The period 1905 through 1912 was the greatest period of growth in Edgewater Glen. It was during this period that Roy E. Knauer built 36 houses in the east half, all but six on Glenlake; and it was during this period that the Kransz family developed their second addition, this time primarily by Nicholas’s son Henry. Both Henry and Nicholas, Jr. lived on the land that their father had farmed: Henry at 1519 Hood and Nicholas, Jr. at 1502 Glenlake. It was also during this period that transportation to the downtown business district greatly improved. The long awaited – and long delayed – extension of the Northwestern Elevated Railway from its previous terminus at Wilson avenue through Edgewater (at ground level) to Evanston with a stop at North Edgewater (Granville) was opened on May 16, 1908. Prior to that, the principal means of getting downtown was the St. Paul steam railroad with its stop at Granville (over the same route north of Wilson). A permit for the construction of a station was issued in October 1890 and there is documentation that it was open as early as April 1891.
For more information about the Kransz family, J.L. Cochran, W.H. Cairnduff, 1215 Norwood, homes on previous home tours and the development of Edgewater generally, please visit our website: http://www.EdgewaterHistory.org. It is fully searchable.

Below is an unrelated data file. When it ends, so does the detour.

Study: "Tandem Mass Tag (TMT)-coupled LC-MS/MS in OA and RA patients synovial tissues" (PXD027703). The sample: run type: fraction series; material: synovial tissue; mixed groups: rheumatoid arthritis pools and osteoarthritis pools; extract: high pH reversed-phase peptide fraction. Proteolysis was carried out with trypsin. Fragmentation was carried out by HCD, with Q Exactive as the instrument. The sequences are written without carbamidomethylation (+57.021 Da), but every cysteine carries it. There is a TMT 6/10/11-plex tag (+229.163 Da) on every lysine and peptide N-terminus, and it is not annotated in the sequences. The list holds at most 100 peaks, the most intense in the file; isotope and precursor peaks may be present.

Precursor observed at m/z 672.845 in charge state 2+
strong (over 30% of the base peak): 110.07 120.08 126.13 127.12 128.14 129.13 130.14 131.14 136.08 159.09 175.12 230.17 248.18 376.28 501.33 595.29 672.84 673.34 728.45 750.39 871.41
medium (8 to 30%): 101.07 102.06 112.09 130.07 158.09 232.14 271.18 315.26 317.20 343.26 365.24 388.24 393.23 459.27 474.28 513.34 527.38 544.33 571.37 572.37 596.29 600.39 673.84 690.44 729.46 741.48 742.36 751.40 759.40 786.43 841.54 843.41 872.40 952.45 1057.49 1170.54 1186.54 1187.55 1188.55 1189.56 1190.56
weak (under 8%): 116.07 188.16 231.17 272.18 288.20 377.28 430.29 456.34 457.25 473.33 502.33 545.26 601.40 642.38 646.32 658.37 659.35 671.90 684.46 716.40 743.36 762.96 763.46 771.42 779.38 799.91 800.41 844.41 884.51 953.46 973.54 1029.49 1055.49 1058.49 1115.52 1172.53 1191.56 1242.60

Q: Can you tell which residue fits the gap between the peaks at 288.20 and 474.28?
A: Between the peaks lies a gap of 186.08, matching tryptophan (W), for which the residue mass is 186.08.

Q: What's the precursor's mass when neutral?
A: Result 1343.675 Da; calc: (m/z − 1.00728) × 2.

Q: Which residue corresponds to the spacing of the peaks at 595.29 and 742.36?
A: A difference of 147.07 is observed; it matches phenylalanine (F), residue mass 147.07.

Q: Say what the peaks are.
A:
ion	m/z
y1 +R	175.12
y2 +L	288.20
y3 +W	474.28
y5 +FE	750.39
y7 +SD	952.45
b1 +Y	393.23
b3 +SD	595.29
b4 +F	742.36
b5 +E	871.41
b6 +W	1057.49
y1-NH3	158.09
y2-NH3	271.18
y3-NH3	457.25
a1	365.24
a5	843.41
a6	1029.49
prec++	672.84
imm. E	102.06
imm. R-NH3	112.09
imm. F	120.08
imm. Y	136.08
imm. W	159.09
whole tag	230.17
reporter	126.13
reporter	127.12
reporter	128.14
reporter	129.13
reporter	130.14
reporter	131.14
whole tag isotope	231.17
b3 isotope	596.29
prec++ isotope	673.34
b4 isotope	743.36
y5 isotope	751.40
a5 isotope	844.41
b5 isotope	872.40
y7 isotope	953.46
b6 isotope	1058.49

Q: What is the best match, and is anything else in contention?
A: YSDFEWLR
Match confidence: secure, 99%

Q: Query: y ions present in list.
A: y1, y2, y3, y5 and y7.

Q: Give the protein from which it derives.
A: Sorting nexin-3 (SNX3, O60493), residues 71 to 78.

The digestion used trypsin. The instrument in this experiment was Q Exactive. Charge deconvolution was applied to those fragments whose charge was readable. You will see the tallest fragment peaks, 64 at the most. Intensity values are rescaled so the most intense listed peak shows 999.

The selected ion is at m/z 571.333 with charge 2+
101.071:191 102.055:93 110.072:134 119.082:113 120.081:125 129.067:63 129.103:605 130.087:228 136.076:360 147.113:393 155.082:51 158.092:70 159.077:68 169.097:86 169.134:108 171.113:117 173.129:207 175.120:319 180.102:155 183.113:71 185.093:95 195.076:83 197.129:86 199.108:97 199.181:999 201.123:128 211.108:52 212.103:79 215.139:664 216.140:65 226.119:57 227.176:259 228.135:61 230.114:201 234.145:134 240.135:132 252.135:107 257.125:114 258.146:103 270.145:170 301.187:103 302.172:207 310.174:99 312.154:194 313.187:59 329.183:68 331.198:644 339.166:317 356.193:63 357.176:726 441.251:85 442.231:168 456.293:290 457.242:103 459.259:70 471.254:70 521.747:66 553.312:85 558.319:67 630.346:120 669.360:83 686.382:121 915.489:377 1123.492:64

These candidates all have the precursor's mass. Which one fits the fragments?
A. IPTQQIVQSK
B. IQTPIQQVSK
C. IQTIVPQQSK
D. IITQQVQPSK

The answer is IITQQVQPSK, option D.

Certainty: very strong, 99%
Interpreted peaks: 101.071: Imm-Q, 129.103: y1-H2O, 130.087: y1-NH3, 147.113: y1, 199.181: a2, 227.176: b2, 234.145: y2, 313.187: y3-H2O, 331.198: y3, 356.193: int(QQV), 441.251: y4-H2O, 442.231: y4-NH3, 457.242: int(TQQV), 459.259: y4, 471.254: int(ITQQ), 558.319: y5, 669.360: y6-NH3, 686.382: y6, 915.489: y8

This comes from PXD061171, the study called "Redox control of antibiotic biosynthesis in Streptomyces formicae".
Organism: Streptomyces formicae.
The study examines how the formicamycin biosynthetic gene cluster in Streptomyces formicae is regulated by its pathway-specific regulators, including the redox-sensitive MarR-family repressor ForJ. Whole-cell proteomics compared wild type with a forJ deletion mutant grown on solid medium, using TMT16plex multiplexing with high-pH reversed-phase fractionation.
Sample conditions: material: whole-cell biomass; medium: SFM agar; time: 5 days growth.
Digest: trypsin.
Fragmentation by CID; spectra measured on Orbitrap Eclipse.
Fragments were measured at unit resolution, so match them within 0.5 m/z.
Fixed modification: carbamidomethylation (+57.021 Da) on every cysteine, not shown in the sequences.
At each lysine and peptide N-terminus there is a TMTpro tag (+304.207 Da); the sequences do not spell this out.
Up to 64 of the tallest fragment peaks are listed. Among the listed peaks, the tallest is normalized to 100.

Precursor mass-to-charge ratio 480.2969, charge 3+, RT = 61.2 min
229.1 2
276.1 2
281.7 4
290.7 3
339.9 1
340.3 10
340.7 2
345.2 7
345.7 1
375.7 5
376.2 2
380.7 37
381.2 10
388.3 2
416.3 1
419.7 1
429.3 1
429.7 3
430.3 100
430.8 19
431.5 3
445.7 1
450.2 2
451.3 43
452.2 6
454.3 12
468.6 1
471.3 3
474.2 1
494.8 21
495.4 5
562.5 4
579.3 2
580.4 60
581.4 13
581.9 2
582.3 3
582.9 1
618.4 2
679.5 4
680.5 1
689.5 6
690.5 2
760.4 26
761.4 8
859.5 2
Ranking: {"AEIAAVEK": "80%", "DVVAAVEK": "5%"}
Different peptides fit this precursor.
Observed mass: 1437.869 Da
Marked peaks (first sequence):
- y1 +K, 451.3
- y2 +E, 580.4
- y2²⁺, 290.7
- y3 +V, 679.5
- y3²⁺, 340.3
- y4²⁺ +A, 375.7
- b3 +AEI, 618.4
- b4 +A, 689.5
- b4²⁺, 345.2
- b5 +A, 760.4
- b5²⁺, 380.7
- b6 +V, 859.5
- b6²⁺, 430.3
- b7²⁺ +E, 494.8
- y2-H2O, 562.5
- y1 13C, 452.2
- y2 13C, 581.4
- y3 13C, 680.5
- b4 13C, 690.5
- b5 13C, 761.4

In our write-up, we used the names by which the streets are known today. Originally, Broadway was Evanston Ave, Elmdale was Peterson, Glenwood was Southport, Granville was Grand, and Greenview was Perry.
On our tour today, we will visit the house built for Nicholas Kransz, Jr., as well as the house built and occupied by major Edgewater Glen builder Roy E. Knauer. We will also visit houses built by the B.F. Weber Co. and also two houses built by J.L. Cochran. Finally, we will visit an 1895 house, just north of Edgewater Glen, that was built for George H. Lill, the son of the founder of the Lill Coal Company which later developed a coal yard in the 5300 block of Broadway where the Jewel store is today.”